The question of the week in local classical music circles: does Dallas need an additional orchestral ensemble?
On one hand, the Dallas Symphony has retreated into disturbingly unadventurous programming for the 2012-13 season, and the need for an orchestra—whether it’s the DSO or some other ensemble—that’s willing to explore new ground and move forward is self-evident. Conversely, one might well argue that, for the time being, available resources should be directed toward rebuilding and enhancing the Dallas Symphony’s presence as an innovative, intellectual presence in the community.
For some music lovers, the answer lies in the newly organized Dallas Chamber Symphony, which will debut Tuesday night at the just-completed 750-seat City Performance Hall in the Dallas Arts District. The group’s artistic director, Texas-born, Peabody-trained Richard McKay, will conduct a 35-member ensemble in a concert including Mozart’s Overture to The Marriage of Figaro, the Suite from Falla’s El Amor Brujo, and Beethoven’s Symphony No. 7. According to executive director Zachariah Stoughton, the organization’s as-yet undisclosed annual budget will, for the time being, be devoted to paying the orchestra’s fully professional musical personnel, who will be hired on a per-service, non-contractual basis. The group’s administrative personnel are currently working on an entirely volunteer basis, according to Stoughton.
For now, the direction of the orchestra seems both promising and a little perplexing. The opening concert, while made up of indisputably great music, represents exactly the sort of safe programming that makes the current season of the Dallas Symphony so frustrating. Later in the season, the inclusion of two silent film classics with live orchestral accompaniment looks like a worthy and intriguing project. The inclusion of a piano solo recital and a string quartet concert are a little puzzling, however, as is the inclusion of works for full orchestra such as Brahms’ Fourth Symphony—which seems to contradict the chamber orchestra function of the ensemble. How well all of this works, and how well it goes over with area donors and concert-goers remains to be seen.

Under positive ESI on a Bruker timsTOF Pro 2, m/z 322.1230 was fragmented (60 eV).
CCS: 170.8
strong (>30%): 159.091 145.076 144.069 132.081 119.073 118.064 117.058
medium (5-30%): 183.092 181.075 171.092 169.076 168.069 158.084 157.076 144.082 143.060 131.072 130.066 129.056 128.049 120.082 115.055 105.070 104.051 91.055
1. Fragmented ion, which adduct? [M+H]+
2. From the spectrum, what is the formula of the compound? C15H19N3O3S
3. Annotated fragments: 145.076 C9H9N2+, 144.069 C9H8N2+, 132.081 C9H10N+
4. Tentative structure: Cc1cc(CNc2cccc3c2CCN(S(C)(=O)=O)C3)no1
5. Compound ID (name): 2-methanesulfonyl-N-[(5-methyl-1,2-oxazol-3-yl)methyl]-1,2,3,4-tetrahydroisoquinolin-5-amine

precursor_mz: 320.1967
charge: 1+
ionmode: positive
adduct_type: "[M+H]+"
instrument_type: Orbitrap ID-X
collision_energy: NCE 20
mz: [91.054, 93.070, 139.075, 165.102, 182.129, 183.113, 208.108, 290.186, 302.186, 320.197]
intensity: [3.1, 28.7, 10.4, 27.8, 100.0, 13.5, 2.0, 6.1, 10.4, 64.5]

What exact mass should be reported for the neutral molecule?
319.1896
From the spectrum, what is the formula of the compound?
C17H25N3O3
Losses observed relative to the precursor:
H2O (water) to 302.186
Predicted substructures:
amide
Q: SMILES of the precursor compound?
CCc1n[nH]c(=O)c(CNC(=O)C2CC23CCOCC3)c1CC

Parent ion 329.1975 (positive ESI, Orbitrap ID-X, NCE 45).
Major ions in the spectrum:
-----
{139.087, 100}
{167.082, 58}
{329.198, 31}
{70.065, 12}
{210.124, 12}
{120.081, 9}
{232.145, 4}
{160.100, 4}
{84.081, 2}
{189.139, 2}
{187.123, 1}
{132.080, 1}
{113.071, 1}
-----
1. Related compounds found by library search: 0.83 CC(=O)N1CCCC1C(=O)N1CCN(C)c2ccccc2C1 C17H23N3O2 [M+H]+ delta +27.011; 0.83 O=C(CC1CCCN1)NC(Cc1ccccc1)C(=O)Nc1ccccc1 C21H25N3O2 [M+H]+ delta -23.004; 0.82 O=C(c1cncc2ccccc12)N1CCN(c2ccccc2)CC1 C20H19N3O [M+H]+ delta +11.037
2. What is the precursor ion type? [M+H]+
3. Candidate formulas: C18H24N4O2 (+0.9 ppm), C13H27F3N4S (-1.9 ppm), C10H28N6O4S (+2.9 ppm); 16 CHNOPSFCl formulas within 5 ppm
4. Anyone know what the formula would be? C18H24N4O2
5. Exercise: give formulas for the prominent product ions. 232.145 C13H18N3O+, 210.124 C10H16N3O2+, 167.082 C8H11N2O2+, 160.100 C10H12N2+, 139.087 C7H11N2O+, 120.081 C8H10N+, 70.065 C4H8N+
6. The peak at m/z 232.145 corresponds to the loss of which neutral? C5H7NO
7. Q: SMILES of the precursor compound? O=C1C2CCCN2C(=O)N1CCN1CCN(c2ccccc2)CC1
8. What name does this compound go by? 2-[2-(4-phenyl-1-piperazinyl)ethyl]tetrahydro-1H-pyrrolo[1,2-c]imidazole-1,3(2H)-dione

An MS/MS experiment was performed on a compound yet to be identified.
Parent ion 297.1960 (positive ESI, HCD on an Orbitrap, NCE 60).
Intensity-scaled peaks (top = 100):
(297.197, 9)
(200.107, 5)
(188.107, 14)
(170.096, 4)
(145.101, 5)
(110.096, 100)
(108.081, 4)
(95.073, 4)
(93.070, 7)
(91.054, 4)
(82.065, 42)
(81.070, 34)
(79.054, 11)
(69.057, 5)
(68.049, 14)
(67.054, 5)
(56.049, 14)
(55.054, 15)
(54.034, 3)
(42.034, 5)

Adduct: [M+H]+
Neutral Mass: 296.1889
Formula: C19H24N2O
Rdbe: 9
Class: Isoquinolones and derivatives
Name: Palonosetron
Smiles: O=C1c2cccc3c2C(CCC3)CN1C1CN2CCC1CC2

From where I sit, the high pointof the past week arrived with the performance of American composer Jennifer Hidgon’s blue cathedral by the Fort Worth Symphony and music director Miguel Harth-Bedoya Saturday night at Bass Performance Hall. The thirteen-minute tone poem presents a remarkable intersection of the personal and the epic. It frankly memorializes Higdon’s love for a deceased younger brother, while drawing on a monumental span of orchestral colors. While structurally impeccable, blue cathedral creates a sense of rhapsodic, intuitive emotion; and, whether by conscious design or by sheer instinct on the part of composer, blue cathedral is both intellectually satisfying and immediately appealing.
The inclusion of the work on a program with Mahler’s monumental Symphony No. 5 epitomized the admirably eclectic programming practiced by the Fort Worth Symphony at a time when the Dallas Symphony has committed itself to one of its least adventurous seasons in many years.
Photo: Dallas Chamber Symphony conductor Richard McKay (via)